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5 Ways Your Employer Health Plan Is About to Change

NEW YORK (TheStreet) -- When employers say they plan to get "aggressive" about employee health care plans, is that good news or bad news for workers?

Towers Watson (TW), the New York City business services firm, does offer some "good news/bad news" from its latest TW/National Business Group on Health Employer Survey.

For example, health care increases are expected to be the lowest in 15 years, from $11,547 last year to $12,136 this year -- a rise of 5.1%.

But let's not break any pompoms out. That figure is way ahead of the current 1.59% rate of inflation.

Even if you define slower-rising health care costs as "good news," a decent argument can be made that the employee health care story goes downhill from there. With the full implementation of health care reform in 2014, Towers Watson says employers plan on "more aggressive actions to improve health care delivery and manage rising costs of health care."

What does that mean for health care consumers? Plenty, as it turns out, and little of it positive. Here's a breakdown:

You'll be paying more for your employee health care premiums. Towers Watson says workers can expect to cough up more dough for their health care insurance. The study says the average employee will pay 37% of their health care expenses this year, up from 34% in 2011. Workers already popped for 42% more in health care costs in 2012 than they did five years ago.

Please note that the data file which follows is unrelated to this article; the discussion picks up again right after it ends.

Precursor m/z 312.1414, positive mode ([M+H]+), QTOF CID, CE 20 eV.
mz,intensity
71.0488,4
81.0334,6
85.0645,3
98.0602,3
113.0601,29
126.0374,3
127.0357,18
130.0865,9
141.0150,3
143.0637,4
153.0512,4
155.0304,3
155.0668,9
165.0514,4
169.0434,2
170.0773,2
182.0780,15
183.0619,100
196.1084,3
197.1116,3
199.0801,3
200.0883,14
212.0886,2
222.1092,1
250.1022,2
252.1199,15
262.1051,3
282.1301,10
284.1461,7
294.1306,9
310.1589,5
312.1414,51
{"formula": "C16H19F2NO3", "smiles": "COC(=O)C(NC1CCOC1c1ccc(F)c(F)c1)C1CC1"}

Don't expect your company to pay for your health care in retirement. Gone are the days of so-called "gold-plated" health care insurance after retirement. Towers Watson says only 15% of firms offer retiree medical benefits to newly hired workers.

Like it or not, you're probably headed to a government-run health care exchange. The survey says employers are studying the pros and cons of health care exchanges closely for current workers and retirees. About 30% of U.S. firms already plan to pay the fine for not offering insurance and allowing employees to be steered into health care exchanges. Another 36% of companies say they plan to take that route in the next three years.

Employers want to hold you accountable for your lifestyle. Companies are taking a carrot-and-stick approach to health insurance. Towers Watson says that about 65% of employers will encourage workers to make healthy lifestyle choices by offering financial rewards, but 31% of U.S. firms say they will "align penalties and rewards" with concrete biometric targets on such issues as weight gain, smoking and doctor check-ups. Expect your spouse to be held accountable if he or she is included in your health care plan.

Companies plan to use social media to urge you to make smart heath care choices. This one may fall into the positive, if slightly annoying category, but expect your company to turn to Facebook (FB) and Twitter to alert you to positive health care news and tips. Towers Watson says that's all about letting employees have the "best information available."

"Employers are redefining their financial commitment to health care, in part to avoid the potential payment of an excise tax in 2018," says Ron Fontanetta, a senior health care consultant for Towers Watson. "Yet they are also mindful of a growing affordability gap for employees as health care costs take their toll on take-home pay."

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